The Vatican said Monday it was recalling its representative in Ireland following a damning report on the Catholic Church's handling of child abuse by priests that sparked government outrage.
"Apostolic Nuncio Giuseppe Leanza has been recalled for consultations" after the publication of the judicial report into abuses in an Irish diocese "and in particular due to the reactions to it," the Vatican said in a statement.
Irish Foreign Minister Eamon Gilmore, who summoned Laenza to urgent talks earlier this month, said the recall was "a matter for the Holy See," but said Dublin was still awaiting the Vatican's response to the report.
The minister said in a statement that it was to be "expected that the Vatican would wish to consult in depth with the Nuncio on its response."
The publication of the report into more than a decade of sex abuse by priests in the diocese of Cloyne triggered a blistering attack on the Vatican by Irish Prime Minister Enda Kenny that was widely hailed.
In language never before used by an Irish leader, an outraged Kenny told the parliament that the Church's inability to deal with the cases showed a culture of "dysfunction, disconnection, elitism and narcissism" at the Vatican.
Kenny, who became Taoiseach, or prime minister, after elections in February, slammed the Catholic Church's behaviour as "absolutely disgraceful."
The report condemned the Church's handling of abuse claims against 19 clerics in Cloyne in southern Ireland between 1996 and 2009, saying it was "inadequate and inappropriate".
The Vatican said last week that it would respond to the report at "an appropriate moment" and appealed for "objectivity".
On Monday, a Vatican official said there had been "some excessive reactions" which had surprised and disappointed the Holy See.
However, the official, who declined to be named, said the scale of the reaction justified the recall of the papal nuncio, and said this demonstrated "the wish of the Holy See to establish serious and effective cooperation".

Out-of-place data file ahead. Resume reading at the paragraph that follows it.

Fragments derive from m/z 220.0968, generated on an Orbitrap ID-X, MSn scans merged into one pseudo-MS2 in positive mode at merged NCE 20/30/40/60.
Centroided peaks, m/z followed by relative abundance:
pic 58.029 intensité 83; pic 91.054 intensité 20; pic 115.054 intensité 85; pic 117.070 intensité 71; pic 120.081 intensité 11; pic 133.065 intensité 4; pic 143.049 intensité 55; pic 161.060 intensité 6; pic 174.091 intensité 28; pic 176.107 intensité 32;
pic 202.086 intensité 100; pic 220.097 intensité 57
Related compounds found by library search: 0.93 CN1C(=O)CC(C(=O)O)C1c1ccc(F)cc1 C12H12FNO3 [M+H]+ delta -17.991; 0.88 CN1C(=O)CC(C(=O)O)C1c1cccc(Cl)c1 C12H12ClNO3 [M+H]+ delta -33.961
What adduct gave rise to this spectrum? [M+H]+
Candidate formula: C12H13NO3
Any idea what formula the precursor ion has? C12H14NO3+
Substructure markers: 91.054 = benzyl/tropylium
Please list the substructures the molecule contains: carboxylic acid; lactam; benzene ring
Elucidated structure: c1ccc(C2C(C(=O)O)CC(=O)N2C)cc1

Kenny returned to the theme of his parliament speech late Sunday when giving a lecture at a political summer school in County Donegal, receiving a standing ovation.
"The fact that I have had thousands of messages from around the world speaks for itself about the impact and the way people feel," he said.
The prime minister also said he had been surprised at the number of priests who supported his speaking out against the Vatican.
"The numbers of members of the clergy who have been in touch in the last few days, to say it is about time somebody spoke out about these matters in a situation like you are, has astounded me.
"I haven’t made any other comment except to say that we await the response from the Vatican."
Father Michael Collins, a Dublin priest and author of a book on pope John Paul II, said the meaning of the nuncio's recall was unclear.
"We don't know if he actually been recalled just for consultations or recalled, which means his appointment here is finished," he told RTE public radio.
Collins said he expected the Vatican to be taking Kenny's criticisms "very, very seriously".
"Suddenly to find the leader of the Irish government effectively saying in parliament, 'look, we don't like the way that you are interfering with the state of our country, that we are now the political elected members... and we feel that you are running a counter-culture which doesn't correspond with the job we have been given'."